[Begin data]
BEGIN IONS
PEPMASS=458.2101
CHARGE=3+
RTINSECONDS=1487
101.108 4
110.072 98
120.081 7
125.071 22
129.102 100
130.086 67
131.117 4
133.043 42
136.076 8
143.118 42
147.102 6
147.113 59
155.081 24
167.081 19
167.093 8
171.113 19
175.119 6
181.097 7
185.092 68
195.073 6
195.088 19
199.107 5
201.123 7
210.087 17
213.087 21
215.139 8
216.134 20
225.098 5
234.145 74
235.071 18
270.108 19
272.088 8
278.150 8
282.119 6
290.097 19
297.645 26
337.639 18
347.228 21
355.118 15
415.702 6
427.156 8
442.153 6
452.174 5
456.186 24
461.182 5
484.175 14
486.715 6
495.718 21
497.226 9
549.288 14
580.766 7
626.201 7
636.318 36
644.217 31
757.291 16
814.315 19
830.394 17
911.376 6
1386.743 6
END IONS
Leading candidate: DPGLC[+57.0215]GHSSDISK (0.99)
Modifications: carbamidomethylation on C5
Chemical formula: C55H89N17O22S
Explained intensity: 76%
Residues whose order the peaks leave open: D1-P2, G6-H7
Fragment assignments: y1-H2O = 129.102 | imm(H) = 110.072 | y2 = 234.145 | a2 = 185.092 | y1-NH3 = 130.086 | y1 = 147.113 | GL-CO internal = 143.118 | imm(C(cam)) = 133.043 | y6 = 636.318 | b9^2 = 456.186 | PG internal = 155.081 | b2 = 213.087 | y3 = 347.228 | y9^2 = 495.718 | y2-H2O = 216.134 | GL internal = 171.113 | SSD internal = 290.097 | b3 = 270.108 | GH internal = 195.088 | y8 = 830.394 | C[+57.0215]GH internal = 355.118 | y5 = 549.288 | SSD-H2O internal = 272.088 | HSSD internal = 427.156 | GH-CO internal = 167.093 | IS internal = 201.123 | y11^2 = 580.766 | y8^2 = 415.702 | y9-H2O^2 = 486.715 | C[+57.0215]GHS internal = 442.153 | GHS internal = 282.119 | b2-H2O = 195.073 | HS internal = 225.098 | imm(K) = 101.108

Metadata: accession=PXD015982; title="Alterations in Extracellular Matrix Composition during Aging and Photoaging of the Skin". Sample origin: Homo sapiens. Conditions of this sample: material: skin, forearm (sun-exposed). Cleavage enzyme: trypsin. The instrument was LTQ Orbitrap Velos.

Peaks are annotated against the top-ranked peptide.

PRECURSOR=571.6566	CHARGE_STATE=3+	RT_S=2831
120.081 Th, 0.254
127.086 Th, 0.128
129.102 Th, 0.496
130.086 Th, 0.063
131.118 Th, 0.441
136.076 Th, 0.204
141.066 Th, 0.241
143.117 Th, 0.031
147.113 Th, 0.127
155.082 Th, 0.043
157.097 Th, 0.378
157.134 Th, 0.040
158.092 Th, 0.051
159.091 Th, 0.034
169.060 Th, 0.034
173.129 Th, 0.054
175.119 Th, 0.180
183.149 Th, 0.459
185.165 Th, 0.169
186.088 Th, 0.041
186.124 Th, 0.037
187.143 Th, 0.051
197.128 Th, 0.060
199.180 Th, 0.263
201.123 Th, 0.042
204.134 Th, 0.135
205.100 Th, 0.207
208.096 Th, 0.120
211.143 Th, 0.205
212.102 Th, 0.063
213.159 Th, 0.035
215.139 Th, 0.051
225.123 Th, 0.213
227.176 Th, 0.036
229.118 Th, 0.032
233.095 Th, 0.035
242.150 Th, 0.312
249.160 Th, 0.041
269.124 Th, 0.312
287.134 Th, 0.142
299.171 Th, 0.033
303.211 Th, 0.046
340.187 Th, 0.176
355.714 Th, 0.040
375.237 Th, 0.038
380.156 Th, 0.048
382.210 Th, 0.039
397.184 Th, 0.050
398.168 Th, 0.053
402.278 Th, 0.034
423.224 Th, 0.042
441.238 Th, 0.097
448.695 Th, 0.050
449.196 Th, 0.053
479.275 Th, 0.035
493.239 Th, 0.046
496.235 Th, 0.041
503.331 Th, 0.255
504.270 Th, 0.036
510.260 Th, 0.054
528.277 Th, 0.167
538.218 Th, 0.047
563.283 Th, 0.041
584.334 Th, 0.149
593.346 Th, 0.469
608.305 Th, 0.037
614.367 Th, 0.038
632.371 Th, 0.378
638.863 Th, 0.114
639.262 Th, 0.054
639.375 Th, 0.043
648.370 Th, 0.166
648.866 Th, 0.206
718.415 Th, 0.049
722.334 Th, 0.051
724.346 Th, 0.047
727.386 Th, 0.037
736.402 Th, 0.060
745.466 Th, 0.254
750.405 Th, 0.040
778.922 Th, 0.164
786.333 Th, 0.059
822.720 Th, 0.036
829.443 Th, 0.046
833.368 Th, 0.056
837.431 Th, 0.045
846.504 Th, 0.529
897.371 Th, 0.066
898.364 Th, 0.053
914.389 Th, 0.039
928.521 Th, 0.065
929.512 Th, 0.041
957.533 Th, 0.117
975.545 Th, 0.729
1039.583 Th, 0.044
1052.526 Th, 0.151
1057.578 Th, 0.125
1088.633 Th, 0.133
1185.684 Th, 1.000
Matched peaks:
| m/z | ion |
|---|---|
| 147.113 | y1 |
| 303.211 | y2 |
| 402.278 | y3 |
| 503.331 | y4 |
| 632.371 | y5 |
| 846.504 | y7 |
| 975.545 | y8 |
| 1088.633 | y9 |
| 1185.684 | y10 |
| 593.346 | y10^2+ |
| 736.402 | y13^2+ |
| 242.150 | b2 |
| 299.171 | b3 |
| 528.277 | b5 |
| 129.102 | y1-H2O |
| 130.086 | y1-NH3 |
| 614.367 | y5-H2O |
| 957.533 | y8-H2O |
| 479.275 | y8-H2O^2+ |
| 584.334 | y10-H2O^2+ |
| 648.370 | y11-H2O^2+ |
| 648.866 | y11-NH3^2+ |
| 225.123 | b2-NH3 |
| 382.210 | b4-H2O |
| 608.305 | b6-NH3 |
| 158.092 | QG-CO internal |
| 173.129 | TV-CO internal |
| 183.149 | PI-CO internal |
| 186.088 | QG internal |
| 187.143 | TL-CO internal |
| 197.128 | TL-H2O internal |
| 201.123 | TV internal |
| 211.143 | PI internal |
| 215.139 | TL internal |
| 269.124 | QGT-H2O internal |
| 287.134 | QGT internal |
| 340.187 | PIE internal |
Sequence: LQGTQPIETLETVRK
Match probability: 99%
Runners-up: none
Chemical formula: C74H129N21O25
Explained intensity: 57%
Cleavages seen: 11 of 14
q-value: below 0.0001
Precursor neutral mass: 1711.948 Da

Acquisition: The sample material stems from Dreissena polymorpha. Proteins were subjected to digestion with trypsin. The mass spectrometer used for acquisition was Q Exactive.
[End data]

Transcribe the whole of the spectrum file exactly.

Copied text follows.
BEGIN IONS
PEPMASS=458.2101
CHARGE=3+
RTINSECONDS=1487
101.108 4
110.072 98
120.081 7
125.071 22
129.102 100
130.086 67
131.117 4
133.043 42
136.076 8
143.118 42
147.102 6
147.113 59
155.081 24
167.081 19
167.093 8
171.113 19
175.119 6
181.097 7
185.092 68
195.073 6
195.088 19
199.107 5
201.123 7
210.087 17
213.087 21
215.139 8
216.134 20
225.098 5
234.145 74
235.071 18
270.108 19
272.088 8
278.150 8
282.119 6
290.097 19
297.645 26
337.639 18
347.228 21
355.118 15
415.702 6
427.156 8
442.153 6
452.174 5
456.186 24
461.182 5
484.175 14
486.715 6
495.718 21
497.226 9
549.288 14
580.766 7
626.201 7
636.318 36
644.217 31
757.291 16
814.315 19
830.394 17
911.376 6
1386.743 6
END IONS
Leading candidate: DPGLC[+57.0215]GHSSDISK (0.99)
Modifications: carbamidomethylation on C5
Chemical formula: C55H89N17O22S
Explained intensity: 76%
Residues whose order the peaks leave open: D1-P2, G6-H7
Fragment assignments: y1-H2O = 129.102 | imm(H) = 110.072 | y2 = 234.145 | a2 = 185.092 | y1-NH3 = 130.086 | y1 = 147.113 | GL-CO internal = 143.118 | imm(C(cam)) = 133.043 | y6 = 636.318 | b9^2 = 456.186 | PG internal = 155.081 | b2 = 213.087 | y3 = 347.228 | y9^2 = 495.718 | y2-H2O = 216.134 | GL internal = 171.113 | SSD internal = 290.097 | b3 = 270.108 | GH internal = 195.088 | y8 = 830.394 | C[+57.0215]GH internal = 355.118 | y5 = 549.288 | SSD-H2O internal = 272.088 | HSSD internal = 427.156 | GH-CO internal = 167.093 | IS internal = 201.123 | y11^2 = 580.766 | y8^2 = 415.702 | y9-H2O^2 = 486.715 | C[+57.0215]GHS internal = 442.153 | GHS internal = 282.119 | b2-H2O = 195.073 | HS internal = 225.098 | imm(K) = 101.108

Metadata: accession=PXD015982; title="Alterations in Extracellular Matrix Composition during Aging and Photoaging of the Skin". Sample origin: Homo sapiens. Conditions of this sample: material: skin, forearm (sun-exposed). Cleavage enzyme: trypsin. The instrument was LTQ Orbitrap Velos.

Peaks are annotated against the top-ranked peptide.

PRECURSOR=571.6566	CHARGE_STATE=3+	RT_S=2831
120.081 Th, 0.254
127.086 Th, 0.128
129.102 Th, 0.496
130.086 Th, 0.063
131.118 Th, 0.441
136.076 Th, 0.204
141.066 Th, 0.241
143.117 Th, 0.031
147.113 Th, 0.127
155.082 Th, 0.043
157.097 Th, 0.378
157.134 Th, 0.040
158.092 Th, 0.051
159.091 Th, 0.034
169.060 Th, 0.034
173.129 Th, 0.054
175.119 Th, 0.180
183.149 Th, 0.459
185.165 Th, 0.169
186.088 Th, 0.041
186.124 Th, 0.037
187.143 Th, 0.051
197.128 Th, 0.060
199.180 Th, 0.263
201.123 Th, 0.042
204.134 Th, 0.135
205.100 Th, 0.207
208.096 Th, 0.120
211.143 Th, 0.205
212.102 Th, 0.063
213.159 Th, 0.035
215.139 Th, 0.051
225.123 Th, 0.213
227.176 Th, 0.036
229.118 Th, 0.032
233.095 Th, 0.035
242.150 Th, 0.312
249.160 Th, 0.041
269.124 Th, 0.312
287.134 Th, 0.142
299.171 Th, 0.033
303.211 Th, 0.046
340.187 Th, 0.176
355.714 Th, 0.040
375.237 Th, 0.038
380.156 Th, 0.048
382.210 Th, 0.039
397.184 Th, 0.050
398.168 Th, 0.053
402.278 Th, 0.034
423.224 Th, 0.042
441.238 Th, 0.097
448.695 Th, 0.050
449.196 Th, 0.053
479.275 Th, 0.035
493.239 Th, 0.046
496.235 Th, 0.041
503.331 Th, 0.255
504.270 Th, 0.036
510.260 Th, 0.054
528.277 Th, 0.167
538.218 Th, 0.047
563.283 Th, 0.041
584.334 Th, 0.149
593.346 Th, 0.469
608.305 Th, 0.037
614.367 Th, 0.038
632.371 Th, 0.378
638.863 Th, 0.114
639.262 Th, 0.054
639.375 Th, 0.043
648.370 Th, 0.166
648.866 Th, 0.206
718.415 Th, 0.049
722.334 Th, 0.051
724.346 Th, 0.047
727.386 Th, 0.037
736.402 Th, 0.060
745.466 Th, 0.254
750.405 Th, 0.040
778.922 Th, 0.164
786.333 Th, 0.059
822.720 Th, 0.036
829.443 Th, 0.046
833.368 Th, 0.056
837.431 Th, 0.045
846.504 Th, 0.529
897.371 Th, 0.066
898.364 Th, 0.053
914.389 Th, 0.039
928.521 Th, 0.065
929.512 Th, 0.041
957.533 Th, 0.117
975.545 Th, 0.729
1039.583 Th, 0.044
1052.526 Th, 0.151
1057.578 Th, 0.125
1088.633 Th, 0.133
1185.684 Th, 1.000
Matched peaks:
| m/z | ion |
|---|---|
| 147.113 | y1 |
| 303.211 | y2 |
| 402.278 | y3 |
| 503.331 | y4 |
| 632.371 | y5 |
| 846.504 | y7 |
| 975.545 | y8 |
| 1088.633 | y9 |
| 1185.684 | y10 |
| 593.346 | y10^2+ |
| 736.402 | y13^2+ |
| 242.150 | b2 |
| 299.171 | b3 |
| 528.277 | b5 |
| 129.102 | y1-H2O |
| 130.086 | y1-NH3 |
| 614.367 | y5-H2O |
| 957.533 | y8-H2O |
| 479.275 | y8-H2O^2+ |
| 584.334 | y10-H2O^2+ |
| 648.370 | y11-H2O^2+ |
| 648.866 | y11-NH3^2+ |
| 225.123 | b2-NH3 |
| 382.210 | b4-H2O |
| 608.305 | b6-NH3 |
| 158.092 | QG-CO internal |
| 173.129 | TV-CO internal |
| 183.149 | PI-CO internal |
| 186.088 | QG internal |
| 187.143 | TL-CO internal |
| 197.128 | TL-H2O internal |
| 201.123 | TV internal |
| 211.143 | PI internal |
| 215.139 | TL internal |
| 269.124 | QGT-H2O internal |
| 287.134 | QGT internal |
| 340.187 | PIE internal |
Sequence: LQGTQPIETLETVRK
Match probability: 99%
Runners-up: none
Chemical formula: C74H129N21O25
Explained intensity: 57%
Cleavages seen: 11 of 14
q-value: below 0.0001
Precursor neutral mass: 1711.948 Da

Acquisition: The sample material stems from Dreissena polymorpha. Proteins were subjected to digestion with trypsin. The mass spectrometer used for acquisition was Q Exactive.